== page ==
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4 ways to make your startup gender diversity ready

by Richard Littledale, Lucy Thomas

I was lucky last year to get to spend some time visiting Matt, a friend of mine who is CTO at a startup based in Southwark. My aim was to experience first-hand leadership and ways of working in startup, and I spent most of the day sitting, watching and listening and learning. 

We also spent a session in the afternoon reviewing their values, how useful they have been to them, and the extent to which they are being lived. This was a particularly good time to do this, as they had just pivoted to focus their product on enterprises rather than direct customers, and it was reasonable to check out whether the principles that they had started with were still fit for purpose.

One value that had been seen as important from the start was diversity, but it was one where they did not feel they had succeeded. They were not wrong. Looking around the room you could see four white men in their 20s, 30s and 40s. Three of them were kiwis. Two of them were cousins. It’s not surprising or unusual that this happens. The people who are most likely to join you on your madcap start up scheme in the early days tend to be those who know you well enough to believe in your idea, and who you trust enough to get the job done. You pull from the resources close to you, which may not be the most diverse.

The team I visited that day – despite their homogeneity – were sincere in their desire to make their organisation, and the technology field in general, more diverse. Gender diversity was an area that they were particularly passionate about, but they felt that circumstances were against them. Having worked hard creating their product for over a year, funds were running low, and expansion plans would have to wait until invoices started to come in. So there was nothing they could do until they could start hiring.

But I pressed them on that - were they doing everything they could to be ready to make their organisation more diverse when the time came? When they need to expand they will need to do so quickly. Would they know where to go to find women with the expertise they needed? And if they could, would women want to join their team?

Gender diversity is a problem in tech. Some of these challenges relate to education – ComputerWeekly surveyed a sample of tech professionals, and the results showed that 60% of men had studied a STEM subject, but only 48 of women. Gamergate revealed a seedy and depressing undercurrent of misogyne in tech, and the recent Uber blog by Susan Fowler showed that the cultures of some leading tech firms create an environment where addressing evidence of sexual harassment is less critical than keeping top male talent. But the problems are too big, too systemic. How and where do you start chipping away at the result of generations of unhelpful stereotyping? And how can a small, cash strapped start up do their bit. Here are a few ideas:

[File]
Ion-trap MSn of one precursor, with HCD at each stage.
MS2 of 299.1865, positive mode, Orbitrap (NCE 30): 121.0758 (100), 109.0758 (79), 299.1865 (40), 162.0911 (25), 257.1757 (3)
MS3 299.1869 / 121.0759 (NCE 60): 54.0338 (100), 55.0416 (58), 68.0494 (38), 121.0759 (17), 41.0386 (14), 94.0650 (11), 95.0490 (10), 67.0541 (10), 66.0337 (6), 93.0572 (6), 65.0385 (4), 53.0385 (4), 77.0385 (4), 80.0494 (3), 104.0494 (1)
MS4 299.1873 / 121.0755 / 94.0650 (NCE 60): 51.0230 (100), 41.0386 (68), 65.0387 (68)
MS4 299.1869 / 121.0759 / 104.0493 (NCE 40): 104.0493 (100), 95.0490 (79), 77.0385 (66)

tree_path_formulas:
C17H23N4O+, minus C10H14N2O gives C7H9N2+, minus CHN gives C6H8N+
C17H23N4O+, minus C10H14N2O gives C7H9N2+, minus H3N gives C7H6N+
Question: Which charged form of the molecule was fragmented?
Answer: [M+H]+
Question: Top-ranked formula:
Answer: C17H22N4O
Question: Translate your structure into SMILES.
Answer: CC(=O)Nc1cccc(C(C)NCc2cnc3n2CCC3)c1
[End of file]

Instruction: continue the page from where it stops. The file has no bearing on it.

1. Build your networks, and don’t be afraid to ask for help doing it. There is a myth in leadership that female leaders like nothing more than to pull up the ladder once they have climbed to the top. YSC experience, anecdotally and through the hard data we collected in the 'Cracking the Code' project, shows the opposite is true. Senior female leaders are absolutely committed to giving women a leg up. So don’t be afraid to ask senior leaders for help and suggestions about how to build your network and source great female developers.
  2. Make sure your workplace is inclusive. Sarah Rutherford (2011) has identified some of the areas of a work culture that can exclude women. These include physical layout and workplace, working hours and informal socialising. When you think of the workplace though also think of culture. A culture that prioritises diversity does not come about by accident. Define your values and culture early, and create an environment where you expect to be held to account. The myth of the infallible founder may work for Snap Inc and the stock market (so far), but it does not help less privileged voices to be heard.
  3. Recognise the diversity you already have. Diversity is not just about gender and ethnicity, it is also about thinking style and personality. Work as a team to understand and value the differences you all bring. This will shape you as a team that can welcome and value new and different members.
  4. Make sure equality starts at home. Many traditional diversity interventions – flexible working, home working – have at their heart an implicit assumption about the roles that men and women play at home, particularly in relation to children and the bread winner/primary care giver divide. If you and your partner are not dividing household and child rearing responsibilities equally, ask yourself why. See Cordelia Fine’s 'Delusions of Gender' for more challenge in this area.

Following my session in Southwark I was fortunate that – through YSC’s network – I was able to put Matt in touch with two female leaders at a leading network strategy and technology company. Over coffee Matt talked with them about his organisation and his product, and picked up some really practical tips to build his network. It was a real pleasure to see a startup on their way towards making a small dent in the industry’s diversity challenge.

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